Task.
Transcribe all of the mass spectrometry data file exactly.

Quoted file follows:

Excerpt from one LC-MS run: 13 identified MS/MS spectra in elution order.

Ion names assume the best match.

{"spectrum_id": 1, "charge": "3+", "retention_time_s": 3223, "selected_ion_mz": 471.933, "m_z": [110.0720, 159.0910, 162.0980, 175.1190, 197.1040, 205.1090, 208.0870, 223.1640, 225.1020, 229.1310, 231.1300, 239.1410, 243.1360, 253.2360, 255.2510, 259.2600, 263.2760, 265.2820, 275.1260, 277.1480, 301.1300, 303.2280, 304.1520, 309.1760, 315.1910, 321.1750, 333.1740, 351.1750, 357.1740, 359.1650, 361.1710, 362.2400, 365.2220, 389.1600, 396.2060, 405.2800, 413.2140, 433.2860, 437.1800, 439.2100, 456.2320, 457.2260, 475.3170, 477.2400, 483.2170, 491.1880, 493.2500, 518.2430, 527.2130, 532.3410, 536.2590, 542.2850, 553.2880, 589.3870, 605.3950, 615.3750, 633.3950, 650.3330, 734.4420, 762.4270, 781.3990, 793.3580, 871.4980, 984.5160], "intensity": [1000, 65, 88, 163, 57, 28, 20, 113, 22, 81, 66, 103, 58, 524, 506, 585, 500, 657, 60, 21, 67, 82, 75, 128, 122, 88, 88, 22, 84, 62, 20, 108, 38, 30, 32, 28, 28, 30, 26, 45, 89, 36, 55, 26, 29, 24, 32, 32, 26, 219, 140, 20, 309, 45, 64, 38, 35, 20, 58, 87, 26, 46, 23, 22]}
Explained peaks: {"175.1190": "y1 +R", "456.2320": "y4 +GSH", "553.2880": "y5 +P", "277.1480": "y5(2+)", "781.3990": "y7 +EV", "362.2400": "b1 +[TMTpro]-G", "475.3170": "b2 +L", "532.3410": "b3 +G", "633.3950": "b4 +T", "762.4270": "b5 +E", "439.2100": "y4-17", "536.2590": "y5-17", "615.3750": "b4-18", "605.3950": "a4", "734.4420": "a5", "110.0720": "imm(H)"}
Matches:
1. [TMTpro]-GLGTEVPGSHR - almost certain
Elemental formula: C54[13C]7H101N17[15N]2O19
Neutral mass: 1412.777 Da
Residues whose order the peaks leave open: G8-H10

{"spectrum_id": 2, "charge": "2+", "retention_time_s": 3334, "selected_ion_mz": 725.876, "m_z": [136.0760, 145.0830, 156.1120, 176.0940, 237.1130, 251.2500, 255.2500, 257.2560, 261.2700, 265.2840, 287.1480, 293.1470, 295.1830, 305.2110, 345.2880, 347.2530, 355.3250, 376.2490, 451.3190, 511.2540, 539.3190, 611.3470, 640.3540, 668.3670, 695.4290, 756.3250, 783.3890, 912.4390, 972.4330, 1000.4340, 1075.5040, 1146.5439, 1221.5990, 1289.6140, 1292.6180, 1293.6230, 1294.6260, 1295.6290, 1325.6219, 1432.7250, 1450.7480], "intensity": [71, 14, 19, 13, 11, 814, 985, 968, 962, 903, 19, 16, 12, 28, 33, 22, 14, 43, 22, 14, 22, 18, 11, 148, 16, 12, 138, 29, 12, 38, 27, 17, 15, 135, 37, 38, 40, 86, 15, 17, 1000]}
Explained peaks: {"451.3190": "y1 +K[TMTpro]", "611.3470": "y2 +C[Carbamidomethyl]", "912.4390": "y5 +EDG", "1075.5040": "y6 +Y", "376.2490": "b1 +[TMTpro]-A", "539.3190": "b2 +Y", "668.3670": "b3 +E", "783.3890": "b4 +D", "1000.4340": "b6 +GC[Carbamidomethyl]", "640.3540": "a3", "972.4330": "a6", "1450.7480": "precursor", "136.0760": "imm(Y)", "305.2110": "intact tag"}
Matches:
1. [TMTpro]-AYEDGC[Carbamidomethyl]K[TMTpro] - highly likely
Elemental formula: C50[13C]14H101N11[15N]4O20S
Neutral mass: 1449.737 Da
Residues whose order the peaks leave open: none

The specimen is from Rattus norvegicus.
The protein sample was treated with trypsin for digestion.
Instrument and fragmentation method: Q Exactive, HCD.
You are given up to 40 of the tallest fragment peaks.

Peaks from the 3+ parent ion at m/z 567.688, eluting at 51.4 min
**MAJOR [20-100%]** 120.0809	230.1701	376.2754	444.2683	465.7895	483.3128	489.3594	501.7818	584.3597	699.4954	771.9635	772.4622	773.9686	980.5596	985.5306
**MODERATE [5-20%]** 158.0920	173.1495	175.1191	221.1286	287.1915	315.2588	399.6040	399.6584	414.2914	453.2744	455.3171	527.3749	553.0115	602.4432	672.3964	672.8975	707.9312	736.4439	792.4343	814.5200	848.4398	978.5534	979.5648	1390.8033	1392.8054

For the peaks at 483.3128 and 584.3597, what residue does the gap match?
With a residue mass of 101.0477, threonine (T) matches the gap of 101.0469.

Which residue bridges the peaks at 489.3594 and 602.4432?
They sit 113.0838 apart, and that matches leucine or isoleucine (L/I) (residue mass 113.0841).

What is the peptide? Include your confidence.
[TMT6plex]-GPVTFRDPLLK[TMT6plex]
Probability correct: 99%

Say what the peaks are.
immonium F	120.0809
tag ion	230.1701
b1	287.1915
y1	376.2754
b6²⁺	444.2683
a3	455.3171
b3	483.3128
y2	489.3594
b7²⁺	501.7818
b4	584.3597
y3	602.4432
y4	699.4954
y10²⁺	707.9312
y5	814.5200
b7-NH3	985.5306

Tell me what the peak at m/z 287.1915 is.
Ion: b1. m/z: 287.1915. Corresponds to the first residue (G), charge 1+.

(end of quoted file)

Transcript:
Excerpt from one LC-MS run: 13 identified MS/MS spectra in elution order.

Ion names assume the best match.

{"spectrum_id": 1, "charge": "3+", "retention_time_s": 3223, "selected_ion_mz": 471.933, "m_z": [110.0720, 159.0910, 162.0980, 175.1190, 197.1040, 205.1090, 208.0870, 223.1640, 225.1020, 229.1310, 231.1300, 239.1410, 243.1360, 253.2360, 255.2510, 259.2600, 263.2760, 265.2820, 275.1260, 277.1480, 301.1300, 303.2280, 304.1520, 309.1760, 315.1910, 321.1750, 333.1740, 351.1750, 357.1740, 359.1650, 361.1710, 362.2400, 365.2220, 389.1600, 396.2060, 405.2800, 413.2140, 433.2860, 437.1800, 439.2100, 456.2320, 457.2260, 475.3170, 477.2400, 483.2170, 491.1880, 493.2500, 518.2430, 527.2130, 532.3410, 536.2590, 542.2850, 553.2880, 589.3870, 605.3950, 615.3750, 633.3950, 650.3330, 734.4420, 762.4270, 781.3990, 793.3580, 871.4980, 984.5160], "intensity": [1000, 65, 88, 163, 57, 28, 20, 113, 22, 81, 66, 103, 58, 524, 506, 585, 500, 657, 60, 21, 67, 82, 75, 128, 122, 88, 88, 22, 84, 62, 20, 108, 38, 30, 32, 28, 28, 30, 26, 45, 89, 36, 55, 26, 29, 24, 32, 32, 26, 219, 140, 20, 309, 45, 64, 38, 35, 20, 58, 87, 26, 46, 23, 22]}
Explained peaks: {"175.1190": "y1 +R", "456.2320": "y4 +GSH", "553.2880": "y5 +P", "277.1480": "y5(2+)", "781.3990": "y7 +EV", "362.2400": "b1 +[TMTpro]-G", "475.3170": "b2 +L", "532.3410": "b3 +G", "633.3950": "b4 +T", "762.4270": "b5 +E", "439.2100": "y4-17", "536.2590": "y5-17", "615.3750": "b4-18", "605.3950": "a4", "734.4420": "a5", "110.0720": "imm(H)"}
Matches:
1. [TMTpro]-GLGTEVPGSHR - almost certain
Elemental formula: C54[13C]7H101N17[15N]2O19
Neutral mass: 1412.777 Da
Residues whose order the peaks leave open: G8-H10

{"spectrum_id": 2, "charge": "2+", "retention_time_s": 3334, "selected_ion_mz": 725.876, "m_z": [136.0760, 145.0830, 156.1120, 176.0940, 237.1130, 251.2500, 255.2500, 257.2560, 261.2700, 265.2840, 287.1480, 293.1470, 295.1830, 305.2110, 345.2880, 347.2530, 355.3250, 376.2490, 451.3190, 511.2540, 539.3190, 611.3470, 640.3540, 668.3670, 695.4290, 756.3250, 783.3890, 912.4390, 972.4330, 1000.4340, 1075.5040, 1146.5439, 1221.5990, 1289.6140, 1292.6180, 1293.6230, 1294.6260, 1295.6290, 1325.6219, 1432.7250, 1450.7480], "intensity": [71, 14, 19, 13, 11, 814, 985, 968, 962, 903, 19, 16, 12, 28, 33, 22, 14, 43, 22, 14, 22, 18, 11, 148, 16, 12, 138, 29, 12, 38, 27, 17, 15, 135, 37, 38, 40, 86, 15, 17, 1000]}
Explained peaks: {"451.3190": "y1 +K[TMTpro]", "611.3470": "y2 +C[Carbamidomethyl]", "912.4390": "y5 +EDG", "1075.5040": "y6 +Y", "376.2490": "b1 +[TMTpro]-A", "539.3190": "b2 +Y", "668.3670": "b3 +E", "783.3890": "b4 +D", "1000.4340": "b6 +GC[Carbamidomethyl]", "640.3540": "a3", "972.4330": "a6", "1450.7480": "precursor", "136.0760": "imm(Y)", "305.2110": "intact tag"}
Matches:
1. [TMTpro]-AYEDGC[Carbamidomethyl]K[TMTpro] - highly likely
Elemental formula: C50[13C]14H101N11[15N]4O20S
Neutral mass: 1449.737 Da
Residues whose order the peaks leave open: none

The specimen is from Rattus norvegicus.
The protein sample was treated with trypsin for digestion.
Instrument and fragmentation method: Q Exactive, HCD.
You are given up to 40 of the tallest fragment peaks.

Peaks from the 3+ parent ion at m/z 567.688, eluting at 51.4 min
**MAJOR [20-100%]** 120.0809	230.1701	376.2754	444.2683	465.7895	483.3128	489.3594	501.7818	584.3597	699.4954	771.9635	772.4622	773.9686	980.5596	985.5306
**MODERATE [5-20%]** 158.0920	173.1495	175.1191	221.1286	287.1915	315.2588	399.6040	399.6584	414.2914	453.2744	455.3171	527.3749	553.0115	602.4432	672.3964	672.8975	707.9312	736.4439	792.4343	814.5200	848.4398	978.5534	979.5648	1390.8033	1392.8054

For the peaks at 483.3128 and 584.3597, what residue does the gap match?
With a residue mass of 101.0477, threonine (T) matches the gap of 101.0469.

Which residue bridges the peaks at 489.3594 and 602.4432?
They sit 113.0838 apart, and that matches leucine or isoleucine (L/I) (residue mass 113.0841).

What is the peptide? Include your confidence.
[TMT6plex]-GPVTFRDPLLK[TMT6plex]
Probability correct: 99%

Say what the peaks are.
immonium F	120.0809
tag ion	230.1701
b1	287.1915
y1	376.2754
b6²⁺	444.2683
a3	455.3171
b3	483.3128
y2	489.3594
b7²⁺	501.7818
b4	584.3597
y3	602.4432
y4	699.4954
y10²⁺	707.9312
y5	814.5200
b7-NH3	985.5306

Tell me what the peak at m/z 287.1915 is.
Ion: b1. m/z: 287.1915. Corresponds to the first residue (G), charge 1+.